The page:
Ugh. Not a single one of these "Nights of Fun" appealed to me. I sniffed and snapped the flier back at the girl. She actually squeaked and jumped an inch. Time to turn on the famous Robyn Dunbarre charm I’d often used in high school.
"Thanks, but no thanks. I'm a neo-pagan and I prefer to spend my evenings sacrificing small animals and chanting to the gods while drinking blood and dancing naked around a bonfire. Unless you have some of those activities planned, I don't think I'll be joining you."
The girl's blue eyes widened and her jaw dropped open.
I simply crossed my arms and smiled as she made a beeline for the exit.
"Dude, Robyn," Jonathon, one of my coworkers, whispered, "I know Margie thinks you're the long lost troubled niece she never had, but one of these days she's going to hear one of your snide remarks and then you'll be busted."
I snorted and tossed my hair, cut shorter than it had been in high school. Margie was the owner of the Green Tea Leaf. A sweet, middle-aged woman who enjoyed a diverse work force and supplying the local college kids with something other than fast food and alcoholic drinks to keep them energized. The Tea Leaf was an organic cafe as well as a gift and book shop, and much of its wares and fare leaned toward the more eccentric types, such as myself.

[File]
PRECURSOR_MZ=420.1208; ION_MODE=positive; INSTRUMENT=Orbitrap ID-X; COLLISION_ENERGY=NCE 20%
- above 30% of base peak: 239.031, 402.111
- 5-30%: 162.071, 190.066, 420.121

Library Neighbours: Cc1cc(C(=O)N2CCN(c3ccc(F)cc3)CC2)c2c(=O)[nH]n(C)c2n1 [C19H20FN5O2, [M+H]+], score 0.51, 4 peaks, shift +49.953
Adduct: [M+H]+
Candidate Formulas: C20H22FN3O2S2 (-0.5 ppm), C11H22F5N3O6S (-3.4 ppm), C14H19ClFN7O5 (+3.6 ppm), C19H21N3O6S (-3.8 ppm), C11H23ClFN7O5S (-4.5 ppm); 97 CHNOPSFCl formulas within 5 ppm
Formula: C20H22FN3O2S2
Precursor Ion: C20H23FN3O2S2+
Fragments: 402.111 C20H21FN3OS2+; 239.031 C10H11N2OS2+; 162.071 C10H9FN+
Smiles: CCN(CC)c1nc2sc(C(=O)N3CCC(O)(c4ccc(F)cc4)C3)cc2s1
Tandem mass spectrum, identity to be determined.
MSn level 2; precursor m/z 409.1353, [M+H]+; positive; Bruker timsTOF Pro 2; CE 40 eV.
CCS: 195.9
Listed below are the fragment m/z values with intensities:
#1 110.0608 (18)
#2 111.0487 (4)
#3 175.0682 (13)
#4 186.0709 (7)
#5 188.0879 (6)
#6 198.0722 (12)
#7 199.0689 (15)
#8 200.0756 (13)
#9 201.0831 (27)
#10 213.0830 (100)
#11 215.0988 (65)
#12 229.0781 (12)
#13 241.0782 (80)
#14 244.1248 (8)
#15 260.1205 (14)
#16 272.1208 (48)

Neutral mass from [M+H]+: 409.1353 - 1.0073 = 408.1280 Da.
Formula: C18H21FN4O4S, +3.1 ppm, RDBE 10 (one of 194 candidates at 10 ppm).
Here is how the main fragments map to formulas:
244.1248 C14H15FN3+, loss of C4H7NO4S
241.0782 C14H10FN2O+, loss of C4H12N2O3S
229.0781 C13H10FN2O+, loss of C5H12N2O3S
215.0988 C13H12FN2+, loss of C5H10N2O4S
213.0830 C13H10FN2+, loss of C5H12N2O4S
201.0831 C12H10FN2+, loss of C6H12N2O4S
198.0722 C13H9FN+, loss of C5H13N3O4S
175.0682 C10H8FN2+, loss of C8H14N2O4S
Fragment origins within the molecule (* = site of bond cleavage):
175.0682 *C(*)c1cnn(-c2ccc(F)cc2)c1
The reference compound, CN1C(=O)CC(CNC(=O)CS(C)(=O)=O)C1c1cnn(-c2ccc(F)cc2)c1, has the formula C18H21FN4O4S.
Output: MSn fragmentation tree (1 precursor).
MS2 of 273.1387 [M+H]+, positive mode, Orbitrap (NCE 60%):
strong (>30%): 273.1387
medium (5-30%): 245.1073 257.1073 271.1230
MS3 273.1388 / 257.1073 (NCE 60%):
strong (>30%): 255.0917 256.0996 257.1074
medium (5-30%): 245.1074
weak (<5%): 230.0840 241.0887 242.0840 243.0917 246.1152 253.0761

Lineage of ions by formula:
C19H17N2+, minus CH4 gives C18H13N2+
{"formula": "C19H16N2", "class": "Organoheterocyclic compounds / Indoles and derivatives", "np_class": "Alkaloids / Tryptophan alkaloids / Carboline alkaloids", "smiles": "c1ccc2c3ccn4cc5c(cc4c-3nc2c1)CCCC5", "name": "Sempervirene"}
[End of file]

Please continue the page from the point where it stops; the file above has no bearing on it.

"You know, what I said was only half true," I responded with a sniff. I turned and regarded Jonathon, his brown eyes skeptical behind tasteful, wire-rimmed glasses. "I don't really dance naked or perform animal sacrifices or drink blood."
"Too bad," he muttered as he got back to making a cappuccino for one of our patrons. The machine hissed, blasting steam into the decanter of milk, almost covering up his next words. Unfortunately, I heard him. "I wouldn't mind seeing that . . ."
"Jonathon!" I gasped, smacking him with a towel. "There are rules in the work place about sexual harassment you know!"